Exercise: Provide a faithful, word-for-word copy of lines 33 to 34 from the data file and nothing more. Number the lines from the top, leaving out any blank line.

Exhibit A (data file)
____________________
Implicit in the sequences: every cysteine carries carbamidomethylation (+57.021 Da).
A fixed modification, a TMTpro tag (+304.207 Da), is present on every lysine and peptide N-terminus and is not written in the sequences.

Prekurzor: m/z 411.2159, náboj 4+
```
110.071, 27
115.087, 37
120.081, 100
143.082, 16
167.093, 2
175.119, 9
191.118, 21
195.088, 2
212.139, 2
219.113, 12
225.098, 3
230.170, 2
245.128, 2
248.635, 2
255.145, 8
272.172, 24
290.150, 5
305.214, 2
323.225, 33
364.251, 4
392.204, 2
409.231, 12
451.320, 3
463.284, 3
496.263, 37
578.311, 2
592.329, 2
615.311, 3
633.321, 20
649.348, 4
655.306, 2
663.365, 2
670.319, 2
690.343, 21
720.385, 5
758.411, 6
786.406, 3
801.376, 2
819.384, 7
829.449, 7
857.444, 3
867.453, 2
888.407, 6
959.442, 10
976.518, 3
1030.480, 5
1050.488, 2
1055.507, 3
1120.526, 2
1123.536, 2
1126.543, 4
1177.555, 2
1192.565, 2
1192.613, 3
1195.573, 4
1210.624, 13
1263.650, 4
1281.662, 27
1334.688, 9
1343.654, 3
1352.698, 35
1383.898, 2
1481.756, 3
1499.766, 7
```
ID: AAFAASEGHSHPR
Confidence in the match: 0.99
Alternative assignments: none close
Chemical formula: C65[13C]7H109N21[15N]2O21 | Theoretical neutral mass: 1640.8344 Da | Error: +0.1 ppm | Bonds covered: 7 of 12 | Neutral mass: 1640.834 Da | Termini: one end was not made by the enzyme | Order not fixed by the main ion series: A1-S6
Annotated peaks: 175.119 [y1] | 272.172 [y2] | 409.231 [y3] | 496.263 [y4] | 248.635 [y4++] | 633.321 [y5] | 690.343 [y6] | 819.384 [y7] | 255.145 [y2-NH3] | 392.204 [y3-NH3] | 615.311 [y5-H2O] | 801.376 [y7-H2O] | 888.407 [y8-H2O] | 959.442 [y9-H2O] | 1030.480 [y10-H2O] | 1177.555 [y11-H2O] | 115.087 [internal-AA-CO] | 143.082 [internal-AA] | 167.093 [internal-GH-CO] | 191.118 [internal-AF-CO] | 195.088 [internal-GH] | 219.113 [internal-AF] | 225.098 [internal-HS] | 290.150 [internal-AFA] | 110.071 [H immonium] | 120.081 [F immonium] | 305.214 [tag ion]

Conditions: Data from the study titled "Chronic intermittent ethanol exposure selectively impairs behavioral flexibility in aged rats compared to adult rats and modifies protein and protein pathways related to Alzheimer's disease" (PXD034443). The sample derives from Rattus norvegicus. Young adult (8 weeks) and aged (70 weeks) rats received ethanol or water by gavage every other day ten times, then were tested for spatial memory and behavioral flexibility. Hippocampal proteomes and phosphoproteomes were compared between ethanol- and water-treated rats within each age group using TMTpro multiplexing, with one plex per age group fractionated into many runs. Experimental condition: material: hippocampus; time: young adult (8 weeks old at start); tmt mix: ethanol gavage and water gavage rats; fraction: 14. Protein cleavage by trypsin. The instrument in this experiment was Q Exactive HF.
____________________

633.321, 20
649.348, 4